In an article appearing at The Catholic Thing, Andrew Bennett, Director of the Religious Freedom Institute’s North America Action Team, commented on a law recently enacted by the Québec government titled, Bill 21: An Act Respecting the Laicity of the State. The law prohibits the “wearing of religious symbols by public servants when they are exercising their functions.”
Among those subject to the law’s provisions are legislators, justices of the peace, prosecutors, peace officers, and school teachers. As Bennett argues, “[T]he law is deeply troubling on its face, demanding that public servants in Québec present incomplete versions of themselves when performing their duties in the public domain.”
The right of public religious expression, Bennett continues, entails more than wearing religious symbols.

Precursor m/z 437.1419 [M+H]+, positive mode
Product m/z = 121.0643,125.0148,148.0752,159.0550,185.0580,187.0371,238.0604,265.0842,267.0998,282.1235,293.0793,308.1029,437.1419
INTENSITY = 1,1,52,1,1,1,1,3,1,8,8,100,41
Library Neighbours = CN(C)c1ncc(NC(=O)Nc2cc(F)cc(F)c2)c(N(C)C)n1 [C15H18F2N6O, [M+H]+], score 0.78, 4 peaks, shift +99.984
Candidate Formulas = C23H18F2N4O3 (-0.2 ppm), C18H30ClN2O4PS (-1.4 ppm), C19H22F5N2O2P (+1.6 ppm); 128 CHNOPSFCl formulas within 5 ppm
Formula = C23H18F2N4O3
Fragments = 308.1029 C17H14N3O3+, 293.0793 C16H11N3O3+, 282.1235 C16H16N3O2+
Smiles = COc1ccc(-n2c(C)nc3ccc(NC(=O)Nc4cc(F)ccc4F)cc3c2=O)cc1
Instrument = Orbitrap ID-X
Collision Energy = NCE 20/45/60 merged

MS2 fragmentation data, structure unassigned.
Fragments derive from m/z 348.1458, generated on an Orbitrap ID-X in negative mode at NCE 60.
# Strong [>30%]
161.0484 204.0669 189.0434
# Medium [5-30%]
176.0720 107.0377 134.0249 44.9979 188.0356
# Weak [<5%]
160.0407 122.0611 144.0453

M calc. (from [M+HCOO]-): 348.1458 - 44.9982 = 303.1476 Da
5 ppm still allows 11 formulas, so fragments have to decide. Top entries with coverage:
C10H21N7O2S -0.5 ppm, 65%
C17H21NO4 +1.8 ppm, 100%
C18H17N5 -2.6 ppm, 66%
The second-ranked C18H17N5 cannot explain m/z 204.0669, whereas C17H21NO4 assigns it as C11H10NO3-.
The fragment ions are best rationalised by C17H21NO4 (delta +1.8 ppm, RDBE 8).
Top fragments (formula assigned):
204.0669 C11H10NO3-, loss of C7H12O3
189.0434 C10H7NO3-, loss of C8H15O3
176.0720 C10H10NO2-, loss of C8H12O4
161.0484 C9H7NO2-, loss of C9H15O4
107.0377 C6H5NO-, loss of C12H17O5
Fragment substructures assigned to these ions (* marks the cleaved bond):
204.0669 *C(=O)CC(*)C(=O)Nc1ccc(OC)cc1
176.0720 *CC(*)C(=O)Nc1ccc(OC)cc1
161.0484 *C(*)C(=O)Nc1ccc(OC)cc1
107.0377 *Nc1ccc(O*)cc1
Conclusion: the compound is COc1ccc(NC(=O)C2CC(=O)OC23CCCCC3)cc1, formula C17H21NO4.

It also means the right to operate faith-based institutions in a manner consistent with religious teachings, to refrain from participation in activities that are incompatible with religious belief, and – in a democracy of equal citizens – the right to engage in debates over law and public policy with religion-based arguments.
Though Bill 21 focuses on wearing religious symbols, “The logic of the law could easily be wielded to justify future restrictions on these more substantive areas of expression.”
Read the full article: Quebec’s Totalitarian Moment and Loss of Catholic Culture.